Over the last couple of weeks, Chad Turner from NYCM allowed me to share several internal success stories they had when applying Dynatrace for different Ops Use Cases. If you want to catch up on some of them check out Supporting IT help desk, Supporting Disaster Recovery, or the Making Davis more Human story.
This latest use case is about the business impact of the crashing IBM Notes email application running on end-user workstations. Over the past weeks, some employees reported sporadic slowness and crashes. Opened support tickets with IBM resulted in several attempts to roll out fixes but none of these resulted in a real solution, as Notes kept crashing and employees started to feel the impact on productivity.
Step 1: Rolling out OneAgents on Windows Workstations
With Chad’s reputation within NYCM as the guy who solves IT Operations issues with Dynatrace, he got contacted by Chris, one of the email admins. Chris asked him whether it would be possible to install the OneAgent on Greg’s machine, which kept reporting that crash. The only thing Chad asked for was a quick remote session to Greg’s desktop. 3-minutes later, he had the OneAgent installed pointing it to the “End-User-PC” host group that Chad has been using to organize monitoring data for those end-user machines that are now actively monitored with Dynatrace. Chris was positively surprised that this was all it takes to get full stack monitoring. No additional configuration, no plugins, no firewalls to open. Just run the default OneAgent installer!
Step 2: Dynatrace auto-detects problem and root cause
That same day at 6:39PM, Dynatrace auto-detected the crash of notes.exe including the actual root cause of the issue: high garbage collection that ultimately led to the crash! The following is the screenshot of the Dynatrace Problem Ticket:
Step 3: Supporting Evidence to IT Admins
In addition to the information in the problem ticket, Dynatrace provides all the insights into what has happened on that host, what happened with memory overall and per-process, as well as it captured the full crash log of the app. Here a couple of screenshots from Dynatrace views that Chad took back to Chris, the admin, to discuss the findings:
1: Process Memory not exhausting available host memory
Dynatrace provides resource monitoring for the host including each individual process. The following chart shows an interesting fact: the notes processes peaked at 593MB even though plenty of memory was still available on the host. The “process memory ceiling” therefore must be a JVM setting and is not enforced by the OS:
2: Garbage Collection Details highlight 100% Process Suspension & CPU spike
Dynatrace gives automatic insights into all runtime metrics. In our case here we get to see all relevant JVM memory, GC, threads, … metrics. The metrics clearly indicate that the Garage Collector kicked in and suspended all active threads while trying to free up some memory as the used memory reached the available limit. The suspension time metric is also the one Dynatrace already pointed out in the problem ticket in the section “Metric anomalies detected”:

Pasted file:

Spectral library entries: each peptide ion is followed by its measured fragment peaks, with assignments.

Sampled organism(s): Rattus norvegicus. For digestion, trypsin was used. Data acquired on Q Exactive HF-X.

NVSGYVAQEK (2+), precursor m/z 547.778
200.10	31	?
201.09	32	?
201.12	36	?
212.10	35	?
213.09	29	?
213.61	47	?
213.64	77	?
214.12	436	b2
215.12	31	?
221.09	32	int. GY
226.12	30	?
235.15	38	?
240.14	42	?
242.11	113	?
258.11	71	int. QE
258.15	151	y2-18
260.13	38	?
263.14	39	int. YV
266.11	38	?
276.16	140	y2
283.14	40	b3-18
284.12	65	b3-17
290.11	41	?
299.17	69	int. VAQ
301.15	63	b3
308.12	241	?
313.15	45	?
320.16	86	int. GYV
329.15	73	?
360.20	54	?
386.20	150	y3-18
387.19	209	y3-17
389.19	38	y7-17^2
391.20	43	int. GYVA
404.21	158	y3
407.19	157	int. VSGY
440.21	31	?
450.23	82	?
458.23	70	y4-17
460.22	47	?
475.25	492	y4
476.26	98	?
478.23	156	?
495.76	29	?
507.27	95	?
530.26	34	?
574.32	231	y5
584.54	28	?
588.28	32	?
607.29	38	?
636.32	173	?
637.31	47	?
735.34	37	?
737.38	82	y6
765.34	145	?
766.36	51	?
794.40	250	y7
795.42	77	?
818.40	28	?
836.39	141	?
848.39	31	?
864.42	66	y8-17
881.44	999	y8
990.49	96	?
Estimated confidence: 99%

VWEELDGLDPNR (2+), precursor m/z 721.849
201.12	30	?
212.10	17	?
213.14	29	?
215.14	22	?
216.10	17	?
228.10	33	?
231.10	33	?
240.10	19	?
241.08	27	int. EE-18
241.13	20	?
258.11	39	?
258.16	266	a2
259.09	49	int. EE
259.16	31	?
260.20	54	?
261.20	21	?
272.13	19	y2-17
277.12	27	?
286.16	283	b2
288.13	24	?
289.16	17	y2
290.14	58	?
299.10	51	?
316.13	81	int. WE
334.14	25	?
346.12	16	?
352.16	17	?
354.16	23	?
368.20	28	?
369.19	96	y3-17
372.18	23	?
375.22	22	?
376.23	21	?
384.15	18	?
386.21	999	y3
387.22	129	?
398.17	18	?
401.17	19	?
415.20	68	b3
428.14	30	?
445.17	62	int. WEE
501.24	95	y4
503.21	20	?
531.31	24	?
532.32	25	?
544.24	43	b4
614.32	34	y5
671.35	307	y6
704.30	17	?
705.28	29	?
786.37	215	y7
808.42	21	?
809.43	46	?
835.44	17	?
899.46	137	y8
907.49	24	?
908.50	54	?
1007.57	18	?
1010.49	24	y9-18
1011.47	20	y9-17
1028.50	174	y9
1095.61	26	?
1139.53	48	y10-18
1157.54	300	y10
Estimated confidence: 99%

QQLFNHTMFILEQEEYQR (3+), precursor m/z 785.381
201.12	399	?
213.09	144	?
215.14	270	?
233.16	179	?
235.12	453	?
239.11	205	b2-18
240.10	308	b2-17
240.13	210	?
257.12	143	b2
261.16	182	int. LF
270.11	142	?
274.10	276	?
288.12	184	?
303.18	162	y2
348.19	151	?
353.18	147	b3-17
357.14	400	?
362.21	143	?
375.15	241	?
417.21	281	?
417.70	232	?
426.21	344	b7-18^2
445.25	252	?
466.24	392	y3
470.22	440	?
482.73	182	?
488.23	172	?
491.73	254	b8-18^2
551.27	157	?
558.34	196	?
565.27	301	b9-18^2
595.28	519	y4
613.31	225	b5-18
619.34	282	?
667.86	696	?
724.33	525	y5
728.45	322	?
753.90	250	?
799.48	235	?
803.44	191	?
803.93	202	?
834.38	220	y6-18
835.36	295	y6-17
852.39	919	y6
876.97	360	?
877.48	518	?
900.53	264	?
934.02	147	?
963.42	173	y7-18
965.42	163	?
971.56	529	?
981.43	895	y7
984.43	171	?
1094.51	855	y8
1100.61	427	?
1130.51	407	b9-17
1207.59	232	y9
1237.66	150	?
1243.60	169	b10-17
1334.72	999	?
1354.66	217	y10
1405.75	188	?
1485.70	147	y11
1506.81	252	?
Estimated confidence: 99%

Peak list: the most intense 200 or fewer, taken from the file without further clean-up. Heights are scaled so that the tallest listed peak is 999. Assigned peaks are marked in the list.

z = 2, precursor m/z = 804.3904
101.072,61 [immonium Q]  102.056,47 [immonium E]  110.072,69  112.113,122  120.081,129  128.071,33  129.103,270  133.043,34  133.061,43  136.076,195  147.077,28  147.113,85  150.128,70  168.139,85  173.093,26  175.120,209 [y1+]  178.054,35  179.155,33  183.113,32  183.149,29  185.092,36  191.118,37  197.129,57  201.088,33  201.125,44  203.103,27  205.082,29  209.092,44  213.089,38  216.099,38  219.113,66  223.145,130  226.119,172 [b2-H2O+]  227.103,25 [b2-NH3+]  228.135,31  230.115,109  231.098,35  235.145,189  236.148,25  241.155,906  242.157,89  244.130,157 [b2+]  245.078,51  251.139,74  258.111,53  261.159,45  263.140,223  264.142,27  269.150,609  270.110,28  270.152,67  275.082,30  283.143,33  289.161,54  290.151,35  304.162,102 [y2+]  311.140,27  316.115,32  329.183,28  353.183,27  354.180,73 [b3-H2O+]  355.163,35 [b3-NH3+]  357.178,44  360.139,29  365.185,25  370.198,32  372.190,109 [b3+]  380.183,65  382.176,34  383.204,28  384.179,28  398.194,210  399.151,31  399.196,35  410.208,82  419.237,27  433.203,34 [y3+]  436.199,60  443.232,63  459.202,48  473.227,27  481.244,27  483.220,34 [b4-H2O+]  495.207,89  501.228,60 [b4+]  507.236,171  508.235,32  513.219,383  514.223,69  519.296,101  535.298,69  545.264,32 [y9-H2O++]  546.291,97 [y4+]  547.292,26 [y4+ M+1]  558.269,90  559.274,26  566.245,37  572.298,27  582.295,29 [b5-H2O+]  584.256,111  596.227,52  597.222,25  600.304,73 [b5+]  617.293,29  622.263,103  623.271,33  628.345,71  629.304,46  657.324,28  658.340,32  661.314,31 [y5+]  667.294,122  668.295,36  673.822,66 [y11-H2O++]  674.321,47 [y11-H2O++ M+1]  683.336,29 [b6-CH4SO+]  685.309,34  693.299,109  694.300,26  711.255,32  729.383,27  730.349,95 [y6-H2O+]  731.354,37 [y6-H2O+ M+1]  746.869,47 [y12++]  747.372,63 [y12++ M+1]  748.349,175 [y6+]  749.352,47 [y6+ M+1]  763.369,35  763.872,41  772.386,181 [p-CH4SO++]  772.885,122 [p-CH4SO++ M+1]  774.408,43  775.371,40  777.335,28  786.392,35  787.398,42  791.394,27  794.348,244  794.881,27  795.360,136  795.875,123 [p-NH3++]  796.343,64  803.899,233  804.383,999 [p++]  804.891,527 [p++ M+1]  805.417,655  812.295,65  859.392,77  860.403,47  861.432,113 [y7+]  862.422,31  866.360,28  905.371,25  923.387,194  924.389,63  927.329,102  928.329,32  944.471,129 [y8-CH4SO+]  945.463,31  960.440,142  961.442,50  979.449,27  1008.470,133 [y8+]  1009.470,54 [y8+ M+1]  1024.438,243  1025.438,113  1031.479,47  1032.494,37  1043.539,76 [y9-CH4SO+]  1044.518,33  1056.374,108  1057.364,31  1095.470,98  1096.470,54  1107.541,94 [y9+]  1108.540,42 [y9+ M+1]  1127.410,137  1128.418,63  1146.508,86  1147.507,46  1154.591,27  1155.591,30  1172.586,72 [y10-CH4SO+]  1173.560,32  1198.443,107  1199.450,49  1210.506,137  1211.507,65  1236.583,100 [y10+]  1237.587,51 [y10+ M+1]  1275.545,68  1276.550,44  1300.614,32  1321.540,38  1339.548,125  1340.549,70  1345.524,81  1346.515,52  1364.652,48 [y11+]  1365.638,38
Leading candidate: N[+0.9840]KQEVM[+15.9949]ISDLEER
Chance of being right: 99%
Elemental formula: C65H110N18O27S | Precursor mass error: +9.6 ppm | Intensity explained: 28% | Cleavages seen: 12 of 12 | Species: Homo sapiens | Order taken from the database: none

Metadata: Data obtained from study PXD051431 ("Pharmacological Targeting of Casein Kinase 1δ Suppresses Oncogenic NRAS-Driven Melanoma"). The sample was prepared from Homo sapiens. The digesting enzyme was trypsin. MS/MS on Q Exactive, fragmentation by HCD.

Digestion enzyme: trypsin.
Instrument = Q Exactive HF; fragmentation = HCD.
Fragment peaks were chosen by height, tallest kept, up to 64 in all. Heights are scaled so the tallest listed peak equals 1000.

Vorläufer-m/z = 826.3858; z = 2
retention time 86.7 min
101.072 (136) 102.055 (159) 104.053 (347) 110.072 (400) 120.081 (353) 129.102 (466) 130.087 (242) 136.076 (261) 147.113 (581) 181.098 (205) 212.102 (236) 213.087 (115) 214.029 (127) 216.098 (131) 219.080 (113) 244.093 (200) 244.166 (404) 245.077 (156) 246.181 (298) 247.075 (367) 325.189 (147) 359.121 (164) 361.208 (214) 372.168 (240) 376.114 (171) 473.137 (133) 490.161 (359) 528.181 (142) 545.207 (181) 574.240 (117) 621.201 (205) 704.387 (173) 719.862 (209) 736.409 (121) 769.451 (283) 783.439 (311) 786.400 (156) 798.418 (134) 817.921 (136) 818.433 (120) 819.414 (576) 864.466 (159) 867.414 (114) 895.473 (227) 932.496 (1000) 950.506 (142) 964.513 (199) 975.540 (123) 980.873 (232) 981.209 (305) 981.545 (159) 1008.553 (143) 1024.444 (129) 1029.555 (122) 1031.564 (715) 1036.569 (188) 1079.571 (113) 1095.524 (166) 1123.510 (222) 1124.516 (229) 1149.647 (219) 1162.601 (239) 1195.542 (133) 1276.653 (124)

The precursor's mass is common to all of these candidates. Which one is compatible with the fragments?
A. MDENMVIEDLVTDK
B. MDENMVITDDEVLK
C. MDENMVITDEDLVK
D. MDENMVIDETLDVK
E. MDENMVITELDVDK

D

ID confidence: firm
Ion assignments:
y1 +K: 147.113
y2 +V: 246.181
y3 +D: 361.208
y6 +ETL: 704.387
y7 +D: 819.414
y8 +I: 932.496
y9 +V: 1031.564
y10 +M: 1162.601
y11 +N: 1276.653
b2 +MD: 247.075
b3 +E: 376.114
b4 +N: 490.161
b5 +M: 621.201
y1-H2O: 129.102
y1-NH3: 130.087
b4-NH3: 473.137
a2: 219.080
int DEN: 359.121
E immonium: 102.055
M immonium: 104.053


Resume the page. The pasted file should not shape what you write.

We can also see the impact of Garbage Collection on CPU as CPU is what GC needs during the process of finding memory to clean up. In Dynatrace we can observe that the notes.exe consumes a large part of 1 of 4 cores (18% of total CPU):
3: Crash Log with more indication on crash
Dynatrace has the built-in capability to capture process crash logs. This is particularly useful for in-depth crash analytics. In our case here it is additional information as we see which threads are currently active and what they are doing. We can, for instance, see a thread that is processing media content and pushing data into a memory buffer. We also get to see some internal IBM Java native calls – definitely useful in case someone from IBM needs to have a closer look at this:
Step 4: Analyze and Fix the Issue
Chris, the admin, was a bit surprised by the findings initially. He was especially surprised that the JVM only consumed 593MB as he just recently increased the JVM Memory setting to adhere to the best practices from IBM who suggested a much bigger heap size. After double-checking the setting on that host, to his surprise, he saw that his recent JVM Memory setting had been reverted back to the initial low value. That happened without his knowledge! Changing it back to the higher setting fixed the problem. Now it’s up to Chris to make sure nobody reverts that change as it would lead to the same issue!
Conclusion: The Power of the Dynatrace OneAgent
As always – thanks to Chad for sharing these stories and showing us additional use cases of how Dynatrace makes the work for IT Operations easier. I want to end this with a paragraph that Chad sent to me in his email where he relayed the story to me as I think it hits the nail on the stop:
With the power of Dynatrace, we were able to set up the Dynatrace OneAgent and let it do its thing, trusting 100% that it will detect and alert any issues while capturing all metrics on the host so it can be analyzed later on by staff. And how great is that AI Engine, that it can look at the issue and provide us with what the underlying issue was – lacking the needed amount of JVM Memory. The only true “work” we did was install the OneAgent!
This syndicated content is provided by Dynatrace and was originally posted at https://www.dynatrace.com/news/blog/crashing-ibm-notes-auto-root-cause-detection-with-dynatrace-at-nycm/